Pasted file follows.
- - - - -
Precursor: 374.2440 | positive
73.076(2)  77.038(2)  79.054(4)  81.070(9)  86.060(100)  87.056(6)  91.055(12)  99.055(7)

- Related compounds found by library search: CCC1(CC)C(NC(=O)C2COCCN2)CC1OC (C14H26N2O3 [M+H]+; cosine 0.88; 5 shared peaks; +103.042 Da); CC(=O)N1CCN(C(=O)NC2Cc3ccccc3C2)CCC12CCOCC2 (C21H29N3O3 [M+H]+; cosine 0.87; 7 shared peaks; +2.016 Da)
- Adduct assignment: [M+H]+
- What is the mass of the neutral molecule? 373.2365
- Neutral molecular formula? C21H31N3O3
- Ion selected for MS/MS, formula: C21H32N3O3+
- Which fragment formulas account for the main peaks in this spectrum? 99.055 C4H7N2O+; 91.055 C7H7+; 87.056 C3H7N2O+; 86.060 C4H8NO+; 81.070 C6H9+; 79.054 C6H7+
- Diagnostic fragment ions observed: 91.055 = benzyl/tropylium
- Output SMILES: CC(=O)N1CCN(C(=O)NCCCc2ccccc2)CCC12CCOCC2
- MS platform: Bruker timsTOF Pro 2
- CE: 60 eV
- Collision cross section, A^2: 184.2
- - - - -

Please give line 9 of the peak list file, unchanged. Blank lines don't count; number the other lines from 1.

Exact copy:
- Diagnostic fragment ions observed: 91.055 = benzyl/tropylium